Greater Grand Crossing
Located 12 Miles South of The Loop.
Neighborhoods include: Grand Crossing, Park Manor, West Woodlawn
Zip Codes Include: 60621, 60620, 60637, 60619
The name “Grand Crossing” comes from an 1853 right-of-way feud between the Lake Shore and Michigan Southern Railway and the Illinois Central Railroad that led to a frog war and a crash that killed 18 people.
Development began after a train accident in 1853 that killed 18 people and injured 40 others. The accident occurred at what is now 75th Street and South Chicago Avenue when Roswell B. Mason, who was to become a Chicago mayor, secretly had intersecting tracks built for the Illinois Central across the rail lines of the Lake Shore & Michigan Southern Railroad. The intersection remained dangerous for many years after the 1853 accident, but industry developed around it as it became required for all trains to make a complete stop there.
Chicago real-estate developer Paul Cornell thought that the area surrounding the intersection, although it was mostly prairie and swampland, would be ideal for suburban development because transportation to Chicago was assured via the railroads. Cornell began buying large tracts of land in 1855. Through the early 1870s he subdivided the area and offered lots for sale. Initially calling the subdivision Cornell, he changed the name to Grand Crossing after learning of an existing village named Cornell.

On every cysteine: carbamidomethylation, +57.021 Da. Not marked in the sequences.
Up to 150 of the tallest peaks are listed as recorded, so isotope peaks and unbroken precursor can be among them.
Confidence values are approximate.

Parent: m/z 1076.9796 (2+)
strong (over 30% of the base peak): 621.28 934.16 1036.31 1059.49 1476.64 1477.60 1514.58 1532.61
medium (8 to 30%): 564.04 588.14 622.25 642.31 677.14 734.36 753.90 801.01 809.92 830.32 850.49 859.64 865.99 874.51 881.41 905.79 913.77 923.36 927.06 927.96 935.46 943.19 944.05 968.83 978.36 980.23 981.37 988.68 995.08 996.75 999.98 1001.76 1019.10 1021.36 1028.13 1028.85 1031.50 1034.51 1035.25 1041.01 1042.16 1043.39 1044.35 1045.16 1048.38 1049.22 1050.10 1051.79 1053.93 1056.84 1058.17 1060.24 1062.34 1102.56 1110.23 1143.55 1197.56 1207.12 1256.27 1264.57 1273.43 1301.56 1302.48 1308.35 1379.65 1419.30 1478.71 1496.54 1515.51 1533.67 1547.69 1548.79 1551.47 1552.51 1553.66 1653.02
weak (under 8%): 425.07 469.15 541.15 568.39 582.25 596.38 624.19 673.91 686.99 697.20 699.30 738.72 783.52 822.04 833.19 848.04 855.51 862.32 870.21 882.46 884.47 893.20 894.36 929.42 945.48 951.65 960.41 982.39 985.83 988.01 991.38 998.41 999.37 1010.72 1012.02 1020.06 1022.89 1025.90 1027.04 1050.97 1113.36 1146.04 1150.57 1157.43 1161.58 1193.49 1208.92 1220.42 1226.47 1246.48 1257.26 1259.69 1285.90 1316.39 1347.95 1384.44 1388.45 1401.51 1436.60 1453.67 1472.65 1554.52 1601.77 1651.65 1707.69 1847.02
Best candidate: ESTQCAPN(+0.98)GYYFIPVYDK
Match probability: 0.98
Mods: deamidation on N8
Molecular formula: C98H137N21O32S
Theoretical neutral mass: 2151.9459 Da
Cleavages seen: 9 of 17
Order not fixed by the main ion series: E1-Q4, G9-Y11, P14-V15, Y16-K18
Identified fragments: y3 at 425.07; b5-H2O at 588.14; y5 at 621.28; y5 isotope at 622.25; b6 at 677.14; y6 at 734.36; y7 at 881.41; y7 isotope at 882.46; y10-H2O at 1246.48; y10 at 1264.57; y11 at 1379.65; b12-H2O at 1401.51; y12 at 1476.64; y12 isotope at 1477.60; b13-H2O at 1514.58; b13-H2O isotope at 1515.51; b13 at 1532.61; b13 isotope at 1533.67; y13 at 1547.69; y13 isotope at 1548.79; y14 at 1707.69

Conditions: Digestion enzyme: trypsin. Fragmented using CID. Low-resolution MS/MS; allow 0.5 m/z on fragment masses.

The early residents were of Irish, English, and Scottish descent and developed railroad settlements in the southeast portion of Greater Grand Crossing, just south of OakwoodsCemetery. Factory workers, farmers, and craft workers of German origin followed in the 1890s, building frame cottages in what was the Brookline section of Greater Grand Crossing.
The CTA Red Line runs through this neighborhood, with a stop at 69th Street.
• Total 32,602
• Density 9,200/sq mi (3,500/km2)
• White 0.55%
• Black 96.9%
• Hispanic 1.19%
• Asian 0.06%
• Other 1.3%